This may have been the simplest, most straightforward episode of Glee yet. In the 'A' plot, everyone seems psyched for Regionals -- until they learn that Sue is one of the judges. Since they're all certain she'll ensure that they neither win nor place, Will and the kids are convinced that Glee Club is over. But a pep talk from Emma gives Will the motivation he needs to get the kids pumped up again. Well, Emma plus the magic of Steve Perry. Because Will decides the kids should perform a Journey medley at Regionals. And they put together a nice medley of "Faithfully," a mash-up of "Any Way You Want It" and "Lovin' Touchin' Squeezin'," and (of course) "Don't Stop Believin'." To counter that, Vocal Adrenaline performs "Bohemian Rhapsody." (And by "Vocal Adrenaline," I mean Jesse with a little back-up.) But New Direction's efforts are in vain, because the judges (Sue, newscaster Rod, Josh Groban and Olivia Newton-John) award first place to Vocal Adrenaline and second place to Aural Intensity.
Having failed to place at Regionals, New Directions is slated for the chopping block. Emma puts up a fight with Figgins, to no avail. But Sue has been touched, both by the kids' devotion to Will and by the class prejudice of renowned snob Olivia Newton-John, so she engages in one last act of blackmail and gets Figgins to give the club one more year to try to place at Regionals. As always, Sue makes everything better.
In other developments, Emma is dating her dentist, but Will declares his love for her and vows to put up a fight. And Finn declares his love for Rachel. And Quinn's mother shows up, just in time for Quinn's water to break after the Regionals performance. Quinn delivers the baby and bonds with Puck over the experience. But she sticks to her plan to give up the baby for adoption. Fortunately, Shelby has decided to give up Vocal Adrenaline to focus on having a normal life, so she adopts little Beth. Finally, in addition to the other songs mentioned, the kids sing "To Sir With Love" in tribute to Will, and he responds with a performance of "Somewhere Over the Rainbow."
Previously, on Glee -- well, you already know, or you wouldn't have been watching the finale. I'd rather talk about what we're going to use to fill the empty void in our souls while we wait for the second season of Glee to start. I have two suggestions that might help you make it through the long, long summer. First, The Choir, on BBCAmerica. It's just chock full of rags-to-riches stories about the kind of empowerment you can find in musical expression. And I'm guessing that cutie-patootie choirmaster Gareth Malone will not start rapping, ever. Next is Beautiful People on Logo. It's gayer than Kurt's sailor hat in this episode, the boys are apt to burst into showtunes at the drop of a hat, and the writers appear to share a drug supplier with the writers of Glee, because the plot of any given episode is about as insane as you can possibly imagine. Between those two shows, you'll undoubtedly find a big enough supply of the fierce and fabulous to make it until next fall.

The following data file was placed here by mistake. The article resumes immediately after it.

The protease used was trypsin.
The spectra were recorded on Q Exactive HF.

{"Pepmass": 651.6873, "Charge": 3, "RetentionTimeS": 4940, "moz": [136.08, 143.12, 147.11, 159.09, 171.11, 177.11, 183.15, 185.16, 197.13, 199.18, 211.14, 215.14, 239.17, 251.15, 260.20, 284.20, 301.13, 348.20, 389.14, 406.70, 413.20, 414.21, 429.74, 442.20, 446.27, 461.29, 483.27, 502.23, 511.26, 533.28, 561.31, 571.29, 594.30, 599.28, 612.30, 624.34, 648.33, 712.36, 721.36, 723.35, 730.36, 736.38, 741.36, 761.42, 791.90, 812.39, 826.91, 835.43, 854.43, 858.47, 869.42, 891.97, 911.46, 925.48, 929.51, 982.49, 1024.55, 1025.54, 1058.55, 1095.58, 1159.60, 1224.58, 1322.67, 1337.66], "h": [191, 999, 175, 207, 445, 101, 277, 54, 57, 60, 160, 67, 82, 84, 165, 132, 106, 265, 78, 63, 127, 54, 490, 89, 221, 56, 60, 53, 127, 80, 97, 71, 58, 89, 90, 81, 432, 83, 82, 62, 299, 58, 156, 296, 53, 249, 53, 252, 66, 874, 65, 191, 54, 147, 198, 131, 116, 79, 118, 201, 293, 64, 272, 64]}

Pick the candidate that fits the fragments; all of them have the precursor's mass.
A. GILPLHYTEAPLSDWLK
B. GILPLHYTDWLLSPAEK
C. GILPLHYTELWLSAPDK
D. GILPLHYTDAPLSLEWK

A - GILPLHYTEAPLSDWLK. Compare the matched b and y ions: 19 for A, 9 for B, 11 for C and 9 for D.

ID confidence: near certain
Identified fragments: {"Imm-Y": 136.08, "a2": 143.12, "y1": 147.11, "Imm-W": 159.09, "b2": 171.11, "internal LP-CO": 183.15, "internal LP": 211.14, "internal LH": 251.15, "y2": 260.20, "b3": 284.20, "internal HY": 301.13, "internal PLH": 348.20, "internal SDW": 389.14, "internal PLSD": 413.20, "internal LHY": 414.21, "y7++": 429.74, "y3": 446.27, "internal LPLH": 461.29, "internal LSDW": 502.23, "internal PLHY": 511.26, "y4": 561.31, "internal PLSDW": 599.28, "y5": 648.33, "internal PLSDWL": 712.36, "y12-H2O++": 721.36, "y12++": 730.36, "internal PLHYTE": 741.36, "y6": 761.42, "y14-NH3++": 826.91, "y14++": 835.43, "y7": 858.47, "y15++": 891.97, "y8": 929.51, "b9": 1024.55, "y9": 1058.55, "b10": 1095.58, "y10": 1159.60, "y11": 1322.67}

Will is hanging a poster in the hallway, inviting students to support New Directions at Regionals that Saturday. (Of course, the poster fails to give the time or location of Regionals, thus demonstrating why Will is part of McKinley High's brain trust.) Sue walks by and tells him she's looking forward to seeing him on Saturday. Will can't believe she would show up to support the club -- but she's not coming to show her support, she's coming to Regionals as a judge.
Flash sideways to the Maharishi's Sanctum of Screaming. In this case, it's Will doing the screaming, insisting that Figgins cannot let Sue destroy the Glee Club by acting as a judge. Figgins, demonstrating that as bad a principal as he is he's still smarter than Will, reminds him that he doesn't actually have any control over the actions of the Show Choir governing board. If they want to invite a teacher from one of the schools in the competition to judge that competition, it's beyond the powers of Figgins, the Show Choir Code of Ethics, or the laws of logic to do anything about it. Sue tells Will that the decision was made to invite celebrities to be the judges, and she's in as the super-celebrity coach of the Cheerios. Will starts to talk to her about hard work and how wrong it is to crush the dreams of children when Sue interrupts him: "I have to be honest, Will, I'm having a really difficult time hearing anything you have to say today, because your hair looks like a briar patch. I keep expecting racist animated Disney characters to pop up and start singing songs about livin' on the bayou." Sue is also offended at the idea that she won't be anything but an impartial judge. Will: "You leaked our set list at Sectionals, Sue." Sue: "I have no memory of that." Figgins has a good memory, however -- he reminds Will that New Directions must at least place at Regionals or he'll disband the club. Title card.